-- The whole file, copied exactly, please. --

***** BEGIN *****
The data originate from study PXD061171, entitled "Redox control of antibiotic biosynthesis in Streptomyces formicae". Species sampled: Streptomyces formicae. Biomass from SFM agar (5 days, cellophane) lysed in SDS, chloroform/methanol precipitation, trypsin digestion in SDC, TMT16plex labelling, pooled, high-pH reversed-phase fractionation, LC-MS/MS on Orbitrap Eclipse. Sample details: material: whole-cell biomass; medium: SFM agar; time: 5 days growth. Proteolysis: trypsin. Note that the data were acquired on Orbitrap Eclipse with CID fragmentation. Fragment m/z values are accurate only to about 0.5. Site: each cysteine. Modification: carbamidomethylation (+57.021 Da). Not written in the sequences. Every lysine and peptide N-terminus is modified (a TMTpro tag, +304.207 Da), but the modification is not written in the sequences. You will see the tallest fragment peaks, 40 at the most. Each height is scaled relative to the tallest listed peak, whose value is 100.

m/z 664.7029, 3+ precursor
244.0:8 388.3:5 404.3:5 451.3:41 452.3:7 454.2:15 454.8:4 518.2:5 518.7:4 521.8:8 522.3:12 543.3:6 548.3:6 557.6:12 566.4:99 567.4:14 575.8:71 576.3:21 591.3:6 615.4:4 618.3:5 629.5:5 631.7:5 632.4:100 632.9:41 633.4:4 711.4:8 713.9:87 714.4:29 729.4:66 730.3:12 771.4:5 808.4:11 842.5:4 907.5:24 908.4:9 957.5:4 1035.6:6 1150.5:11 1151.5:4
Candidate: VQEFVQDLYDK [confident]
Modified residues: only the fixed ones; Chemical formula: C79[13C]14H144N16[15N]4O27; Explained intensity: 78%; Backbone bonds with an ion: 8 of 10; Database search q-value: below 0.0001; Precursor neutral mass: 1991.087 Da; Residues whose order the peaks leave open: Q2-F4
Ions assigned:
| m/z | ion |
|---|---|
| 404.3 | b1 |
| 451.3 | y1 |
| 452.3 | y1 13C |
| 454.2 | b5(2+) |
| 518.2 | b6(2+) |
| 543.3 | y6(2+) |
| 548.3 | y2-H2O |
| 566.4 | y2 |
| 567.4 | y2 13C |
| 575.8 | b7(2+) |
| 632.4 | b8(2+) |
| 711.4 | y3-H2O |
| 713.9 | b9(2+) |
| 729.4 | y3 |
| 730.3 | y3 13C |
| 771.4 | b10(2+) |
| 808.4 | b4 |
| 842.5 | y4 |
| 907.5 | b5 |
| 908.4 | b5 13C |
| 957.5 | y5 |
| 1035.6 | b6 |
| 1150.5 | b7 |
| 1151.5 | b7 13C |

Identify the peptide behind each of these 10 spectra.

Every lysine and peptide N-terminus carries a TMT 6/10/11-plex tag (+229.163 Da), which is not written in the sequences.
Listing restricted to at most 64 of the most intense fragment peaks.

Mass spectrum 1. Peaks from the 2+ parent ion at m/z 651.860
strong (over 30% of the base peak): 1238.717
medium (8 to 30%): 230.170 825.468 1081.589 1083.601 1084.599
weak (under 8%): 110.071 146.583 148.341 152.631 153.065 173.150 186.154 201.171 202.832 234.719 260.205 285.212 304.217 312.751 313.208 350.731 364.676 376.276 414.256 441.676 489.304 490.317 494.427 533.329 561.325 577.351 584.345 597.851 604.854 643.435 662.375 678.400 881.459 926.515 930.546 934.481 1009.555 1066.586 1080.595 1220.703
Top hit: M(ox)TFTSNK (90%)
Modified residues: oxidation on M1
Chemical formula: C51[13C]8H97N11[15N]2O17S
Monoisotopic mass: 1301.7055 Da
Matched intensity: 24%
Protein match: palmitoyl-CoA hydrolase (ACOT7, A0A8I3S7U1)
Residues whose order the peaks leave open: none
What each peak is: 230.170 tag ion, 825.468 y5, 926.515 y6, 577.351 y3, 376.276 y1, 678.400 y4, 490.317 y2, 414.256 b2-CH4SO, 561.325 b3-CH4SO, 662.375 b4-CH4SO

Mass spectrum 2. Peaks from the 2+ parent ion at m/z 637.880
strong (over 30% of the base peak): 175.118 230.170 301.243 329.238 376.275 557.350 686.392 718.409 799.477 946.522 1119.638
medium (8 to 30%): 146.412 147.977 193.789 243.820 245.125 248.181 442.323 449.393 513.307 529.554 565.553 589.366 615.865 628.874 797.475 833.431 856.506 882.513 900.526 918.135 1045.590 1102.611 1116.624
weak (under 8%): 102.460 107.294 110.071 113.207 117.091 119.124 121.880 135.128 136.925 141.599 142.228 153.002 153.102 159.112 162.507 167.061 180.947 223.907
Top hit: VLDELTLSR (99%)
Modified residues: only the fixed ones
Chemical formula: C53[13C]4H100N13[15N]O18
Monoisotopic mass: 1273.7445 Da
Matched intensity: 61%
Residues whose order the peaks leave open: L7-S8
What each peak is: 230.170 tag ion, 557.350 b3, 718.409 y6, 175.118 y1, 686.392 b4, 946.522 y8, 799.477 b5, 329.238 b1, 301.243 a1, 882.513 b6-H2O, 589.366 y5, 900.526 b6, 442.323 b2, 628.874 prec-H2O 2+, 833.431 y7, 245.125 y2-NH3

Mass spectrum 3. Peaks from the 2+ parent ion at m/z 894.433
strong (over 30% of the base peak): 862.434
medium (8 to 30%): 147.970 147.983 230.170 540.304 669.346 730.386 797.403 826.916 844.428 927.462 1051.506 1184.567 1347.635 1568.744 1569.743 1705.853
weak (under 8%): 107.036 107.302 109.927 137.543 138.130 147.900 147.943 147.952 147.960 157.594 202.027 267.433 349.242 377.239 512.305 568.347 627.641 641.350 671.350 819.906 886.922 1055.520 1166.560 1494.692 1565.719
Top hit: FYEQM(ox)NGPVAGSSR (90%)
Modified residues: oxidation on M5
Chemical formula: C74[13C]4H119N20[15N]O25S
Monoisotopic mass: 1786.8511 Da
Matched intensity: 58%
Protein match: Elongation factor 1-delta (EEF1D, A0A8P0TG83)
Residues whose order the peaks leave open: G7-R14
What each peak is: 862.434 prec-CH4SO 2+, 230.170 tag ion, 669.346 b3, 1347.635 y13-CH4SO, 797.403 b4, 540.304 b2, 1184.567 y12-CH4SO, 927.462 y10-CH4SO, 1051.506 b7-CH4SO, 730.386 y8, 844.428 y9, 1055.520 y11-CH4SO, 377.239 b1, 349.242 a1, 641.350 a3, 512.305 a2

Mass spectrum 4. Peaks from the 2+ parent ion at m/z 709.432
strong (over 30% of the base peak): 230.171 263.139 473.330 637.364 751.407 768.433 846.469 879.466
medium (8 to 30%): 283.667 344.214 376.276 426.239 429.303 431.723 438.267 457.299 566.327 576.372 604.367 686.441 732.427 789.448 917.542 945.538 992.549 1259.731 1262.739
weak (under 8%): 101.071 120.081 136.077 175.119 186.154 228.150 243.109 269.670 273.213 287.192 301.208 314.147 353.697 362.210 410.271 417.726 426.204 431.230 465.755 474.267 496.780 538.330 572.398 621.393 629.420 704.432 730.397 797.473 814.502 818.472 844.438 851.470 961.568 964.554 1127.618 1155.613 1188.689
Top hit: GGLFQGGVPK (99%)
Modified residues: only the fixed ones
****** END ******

The data originate from study PXD061171, entitled "Redox control of antibiotic biosynthesis in Streptomyces formicae". Species sampled: Streptomyces formicae. Biomass from SFM agar (5 days, cellophane) lysed in SDS, chloroform/methanol precipitation, trypsin digestion in SDC, TMT16plex labelling, pooled, high-pH reversed-phase fractionation, LC-MS/MS on Orbitrap Eclipse. Sample details: material: whole-cell biomass; medium: SFM agar; time: 5 days growth. Proteolysis: trypsin. Note that the data were acquired on Orbitrap Eclipse with CID fragmentation. Fragment m/z values are accurate only to about 0.5. Site: each cysteine. Modification: carbamidomethylation (+57.021 Da). Not written in the sequences. Every lysine and peptide N-terminus is modified (a TMTpro tag, +304.207 Da), but the modification is not written in the sequences. You will see the tallest fragment peaks, 40 at the most. Each height is scaled relative to the tallest listed peak, whose value is 100.

m/z 664.7029, 3+ precursor
244.0:8 388.3:5 404.3:5 451.3:41 452.3:7 454.2:15 454.8:4 518.2:5 518.7:4 521.8:8 522.3:12 543.3:6 548.3:6 557.6:12 566.4:99 567.4:14 575.8:71 576.3:21 591.3:6 615.4:4 618.3:5 629.5:5 631.7:5 632.4:100 632.9:41 633.4:4 711.4:8 713.9:87 714.4:29 729.4:66 730.3:12 771.4:5 808.4:11 842.5:4 907.5:24 908.4:9 957.5:4 1035.6:6 1150.5:11 1151.5:4
Candidate: VQEFVQDLYDK [confident]
Modified residues: only the fixed ones; Chemical formula: C79[13C]14H144N16[15N]4O27; Explained intensity: 78%; Backbone bonds with an ion: 8 of 10; Database search q-value: below 0.0001; Precursor neutral mass: 1991.087 Da; Residues whose order the peaks leave open: Q2-F4
Ions assigned:
| m/z | ion |
|---|---|
| 404.3 | b1 |
| 451.3 | y1 |
| 452.3 | y1 13C |
| 454.2 | b5(2+) |
| 518.2 | b6(2+) |
| 543.3 | y6(2+) |
| 548.3 | y2-H2O |
| 566.4 | y2 |
| 567.4 | y2 13C |
| 575.8 | b7(2+) |
| 632.4 | b8(2+) |
| 711.4 | y3-H2O |
| 713.9 | b9(2+) |
| 729.4 | y3 |
| 730.3 | y3 13C |
| 771.4 | b10(2+) |
| 808.4 | b4 |
| 842.5 | y4 |
| 907.5 | b5 |
| 908.4 | b5 13C |
| 957.5 | y5 |
| 1035.6 | b6 |
| 1150.5 | b7 |
| 1151.5 | b7 13C |

Identify the peptide behind each of these 10 spectra.

Every lysine and peptide N-terminus carries a TMT 6/10/11-plex tag (+229.163 Da), which is not written in the sequences.
Listing restricted to at most 64 of the most intense fragment peaks.

Mass spectrum 1. Peaks from the 2+ parent ion at m/z 651.860
strong (over 30% of the base peak): 1238.717
medium (8 to 30%): 230.170 825.468 1081.589 1083.601 1084.599
weak (under 8%): 110.071 146.583 148.341 152.631 153.065 173.150 186.154 201.171 202.832 234.719 260.205 285.212 304.217 312.751 313.208 350.731 364.676 376.276 414.256 441.676 489.304 490.317 494.427 533.329 561.325 577.351 584.345 597.851 604.854 643.435 662.375 678.400 881.459 926.515 930.546 934.481 1009.555 1066.586 1080.595 1220.703
Top hit: M(ox)TFTSNK (90%)
Modified residues: oxidation on M1
Chemical formula: C51[13C]8H97N11[15N]2O17S
Monoisotopic mass: 1301.7055 Da
Matched intensity: 24%
Protein match: palmitoyl-CoA hydrolase (ACOT7, A0A8I3S7U1)
Residues whose order the peaks leave open: none
What each peak is: 230.170 tag ion, 825.468 y5, 926.515 y6, 577.351 y3, 376.276 y1, 678.400 y4, 490.317 y2, 414.256 b2-CH4SO, 561.325 b3-CH4SO, 662.375 b4-CH4SO

Mass spectrum 2. Peaks from the 2+ parent ion at m/z 637.880
strong (over 30% of the base peak): 175.118 230.170 301.243 329.238 376.275 557.350 686.392 718.409 799.477 946.522 1119.638
medium (8 to 30%): 146.412 147.977 193.789 243.820 245.125 248.181 442.323 449.393 513.307 529.554 565.553 589.366 615.865 628.874 797.475 833.431 856.506 882.513 900.526 918.135 1045.590 1102.611 1116.624
weak (under 8%): 102.460 107.294 110.071 113.207 117.091 119.124 121.880 135.128 136.925 141.599 142.228 153.002 153.102 159.112 162.507 167.061 180.947 223.907
Top hit: VLDELTLSR (99%)
Modified residues: only the fixed ones
Chemical formula: C53[13C]4H100N13[15N]O18
Monoisotopic mass: 1273.7445 Da
Matched intensity: 61%
Residues whose order the peaks leave open: L7-S8
What each peak is: 230.170 tag ion, 557.350 b3, 718.409 y6, 175.118 y1, 686.392 b4, 946.522 y8, 799.477 b5, 329.238 b1, 301.243 a1, 882.513 b6-H2O, 589.366 y5, 900.526 b6, 442.323 b2, 628.874 prec-H2O 2+, 833.431 y7, 245.125 y2-NH3

Mass spectrum 3. Peaks from the 2+ parent ion at m/z 894.433
strong (over 30% of the base peak): 862.434
medium (8 to 30%): 147.970 147.983 230.170 540.304 669.346 730.386 797.403 826.916 844.428 927.462 1051.506 1184.567 1347.635 1568.744 1569.743 1705.853
weak (under 8%): 107.036 107.302 109.927 137.543 138.130 147.900 147.943 147.952 147.960 157.594 202.027 267.433 349.242 377.239 512.305 568.347 627.641 641.350 671.350 819.906 886.922 1055.520 1166.560 1494.692 1565.719
Top hit: FYEQM(ox)NGPVAGSSR (90%)
Modified residues: oxidation on M5
Chemical formula: C74[13C]4H119N20[15N]O25S
Monoisotopic mass: 1786.8511 Da
Matched intensity: 58%
Protein match: Elongation factor 1-delta (EEF1D, A0A8P0TG83)
Residues whose order the peaks leave open: G7-R14
What each peak is: 862.434 prec-CH4SO 2+, 230.170 tag ion, 669.346 b3, 1347.635 y13-CH4SO, 797.403 b4, 540.304 b2, 1184.567 y12-CH4SO, 927.462 y10-CH4SO, 1051.506 b7-CH4SO, 730.386 y8, 844.428 y9, 1055.520 y11-CH4SO, 377.239 b1, 349.242 a1, 641.350 a3, 512.305 a2

Mass spectrum 4. Peaks from the 2+ parent ion at m/z 709.432
strong (over 30% of the base peak): 230.171 263.139 473.330 637.364 751.407 768.433 846.469 879.466
medium (8 to 30%): 283.667 344.214 376.276 426.239 429.303 431.723 438.267 457.299 566.327 576.372 604.367 686.441 732.427 789.448 917.542 945.538 992.549 1259.731 1262.739
weak (under 8%): 101.071 120.081 136.077 175.119 186.154 228.150 243.109 269.670 273.213 287.192 301.208 314.147 353.697 362.210 410.271 417.726 426.204 431.230 465.755 474.267 496.780 538.330 572.398 621.393 629.420 704.432 730.397 797.473 814.502 818.472 844.438 851.470 961.568 964.554 1127.618 1155.613 1188.689
Top hit: GGLFQGGVPK (99%)
Modified residues: only the fixed ones